Although dehumidifiers are built to endure harsh environments, the average lifespan of a dehumidifier used for industrial and institutional applications is nine to eleven years. It is typically more expensive to keep an aging unit instead of simply replacing the dehumidifier altogether.


Before replacing a dehumidifier, it’s important for the manufacturer or their representative to verify if the new unit is the right one for a specific project. If the unit was sized correctly, the run time for the compressor in the dehumidifier should fall between 60 to 70% of a 24-hour day depending on the time of year as well as the location of the project. The compressor will usually be off when the dehumidifier blower is running to deliver room heating from the primary room heating source.

It’s also important to consider why the original unit failed in the first place. Indicators that contribute to the short running life span of a pool dehumidification system include a lack of maintenance or chemicals stored in the mechanical room. The primary contributor is improper installation, which limits the needed air flow for proper operation of a dehumidification system.

When it comes to swimming pool room dehumidifiers, an owner of many motels/hotels could potentially use the same model of dehumidifier on all their projects even though the requirements vary considerably. With that in mind, it is always best to re-run the loads of the pool room when replacing a dehumidifier because conditions can change from one specific application to another.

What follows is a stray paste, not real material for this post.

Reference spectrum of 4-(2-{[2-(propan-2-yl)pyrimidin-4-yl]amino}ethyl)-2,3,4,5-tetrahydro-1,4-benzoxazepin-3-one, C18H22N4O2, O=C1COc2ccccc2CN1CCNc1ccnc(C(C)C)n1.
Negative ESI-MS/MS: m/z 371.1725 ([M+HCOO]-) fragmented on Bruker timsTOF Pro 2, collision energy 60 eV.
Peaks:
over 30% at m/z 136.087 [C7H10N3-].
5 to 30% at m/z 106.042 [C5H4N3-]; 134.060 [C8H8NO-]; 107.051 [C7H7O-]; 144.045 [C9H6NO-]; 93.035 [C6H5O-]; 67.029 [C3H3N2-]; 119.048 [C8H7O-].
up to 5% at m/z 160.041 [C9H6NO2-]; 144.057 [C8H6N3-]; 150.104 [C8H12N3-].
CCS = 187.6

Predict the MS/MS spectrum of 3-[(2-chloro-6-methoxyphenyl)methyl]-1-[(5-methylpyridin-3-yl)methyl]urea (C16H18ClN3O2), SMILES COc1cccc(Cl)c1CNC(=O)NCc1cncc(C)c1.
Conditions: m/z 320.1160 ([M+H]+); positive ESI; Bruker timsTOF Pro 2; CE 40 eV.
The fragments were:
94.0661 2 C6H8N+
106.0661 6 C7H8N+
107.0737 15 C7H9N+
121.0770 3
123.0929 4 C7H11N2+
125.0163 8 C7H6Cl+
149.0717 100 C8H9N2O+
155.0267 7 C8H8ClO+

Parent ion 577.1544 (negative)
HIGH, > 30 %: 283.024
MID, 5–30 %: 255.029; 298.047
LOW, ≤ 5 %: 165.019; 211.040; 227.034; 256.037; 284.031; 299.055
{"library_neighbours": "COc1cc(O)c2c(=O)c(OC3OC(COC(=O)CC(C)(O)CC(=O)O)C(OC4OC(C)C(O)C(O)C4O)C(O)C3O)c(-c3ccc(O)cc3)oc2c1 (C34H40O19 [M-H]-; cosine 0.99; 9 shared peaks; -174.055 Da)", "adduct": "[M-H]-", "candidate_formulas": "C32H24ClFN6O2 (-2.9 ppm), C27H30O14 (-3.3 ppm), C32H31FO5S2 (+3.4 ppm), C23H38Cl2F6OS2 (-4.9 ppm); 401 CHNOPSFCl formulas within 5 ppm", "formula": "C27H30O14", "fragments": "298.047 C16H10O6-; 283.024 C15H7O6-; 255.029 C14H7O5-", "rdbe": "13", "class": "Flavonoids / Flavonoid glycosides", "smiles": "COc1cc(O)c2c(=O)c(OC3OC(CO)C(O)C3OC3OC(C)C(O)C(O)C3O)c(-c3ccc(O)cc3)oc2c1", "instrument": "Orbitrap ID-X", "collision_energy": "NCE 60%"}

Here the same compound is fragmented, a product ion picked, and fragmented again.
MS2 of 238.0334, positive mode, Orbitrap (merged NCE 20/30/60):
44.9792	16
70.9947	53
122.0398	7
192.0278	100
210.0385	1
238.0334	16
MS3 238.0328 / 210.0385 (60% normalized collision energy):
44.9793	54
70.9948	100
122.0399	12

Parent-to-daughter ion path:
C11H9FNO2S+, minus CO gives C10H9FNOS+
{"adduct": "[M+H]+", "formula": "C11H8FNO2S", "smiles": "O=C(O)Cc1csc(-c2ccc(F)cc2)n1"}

Generally, the dehumidifier with the least amount of options will better serve the owner compared to a dehumidifier with numerous additional options that provide little or no pay back. When a dehumidifier is providing the primary room heating source, a gas duct heater or hot water coil has proven to be the most cost-effective choice.

While electric duct heaters provide a lower initial cost, the cost of operation can run three to four times the cost of gas alone. Additionally, a large electric panel must be available to drive the electric duct heater. Electronic controls are another viable option, since they don’t need to be purchased from a factory, and instead they are available from a local HVAC wholesaler as “off the shelf items.”

A dehumidifier will often best be served by using an optional top air discharge rather than installing a 90-degree elbow on the discharge to turn the air up or down. Furthermore, a vertical dehumidifier best serves the duct system depending on the amount of room that is available in the mechanical room.

A few other things to consider include:

  • Who sized your first unit? Were they the same group that sold you the unit that didn’t work out?
  • Did they supply an oversized unit to fulfill other project needs? (i.e. heat pool water)
  • Has the person that sourced the original unit left? Have you examined why they selected that original unit?
  • Who installed the original unit and was it properly sized?
  • Was the wrong unit specified and then used across a handful of installations?
  • Have you considered what features you may need that your original unit didn’t have?